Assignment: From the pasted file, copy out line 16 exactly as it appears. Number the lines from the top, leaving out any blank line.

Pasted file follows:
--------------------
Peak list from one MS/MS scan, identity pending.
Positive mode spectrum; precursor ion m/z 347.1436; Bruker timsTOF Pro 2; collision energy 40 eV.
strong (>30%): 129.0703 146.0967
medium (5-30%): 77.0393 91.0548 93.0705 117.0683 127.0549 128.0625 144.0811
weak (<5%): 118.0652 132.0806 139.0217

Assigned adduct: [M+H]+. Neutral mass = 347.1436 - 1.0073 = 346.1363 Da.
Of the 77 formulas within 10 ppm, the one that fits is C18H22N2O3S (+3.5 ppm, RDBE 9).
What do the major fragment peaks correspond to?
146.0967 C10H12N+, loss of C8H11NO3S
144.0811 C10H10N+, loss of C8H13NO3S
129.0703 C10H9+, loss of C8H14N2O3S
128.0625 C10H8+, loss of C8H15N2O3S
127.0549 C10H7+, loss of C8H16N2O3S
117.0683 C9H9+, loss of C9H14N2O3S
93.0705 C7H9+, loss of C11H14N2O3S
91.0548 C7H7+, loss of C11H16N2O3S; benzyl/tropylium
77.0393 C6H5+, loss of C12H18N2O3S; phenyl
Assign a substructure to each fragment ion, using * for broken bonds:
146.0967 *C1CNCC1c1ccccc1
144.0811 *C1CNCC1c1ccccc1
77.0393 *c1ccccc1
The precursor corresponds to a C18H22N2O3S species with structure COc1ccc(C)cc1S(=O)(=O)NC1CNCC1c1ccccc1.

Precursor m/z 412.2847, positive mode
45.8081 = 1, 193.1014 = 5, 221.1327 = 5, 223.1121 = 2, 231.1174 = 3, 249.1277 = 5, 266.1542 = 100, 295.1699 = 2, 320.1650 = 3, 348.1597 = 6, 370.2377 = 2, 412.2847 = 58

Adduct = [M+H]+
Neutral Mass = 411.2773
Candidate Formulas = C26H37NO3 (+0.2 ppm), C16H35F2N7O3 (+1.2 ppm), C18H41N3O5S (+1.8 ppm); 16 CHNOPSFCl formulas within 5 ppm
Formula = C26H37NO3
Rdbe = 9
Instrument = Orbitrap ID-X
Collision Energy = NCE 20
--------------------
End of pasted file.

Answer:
91.0548 C7H7+, loss of C11H16N2O3S; benzyl/tropylium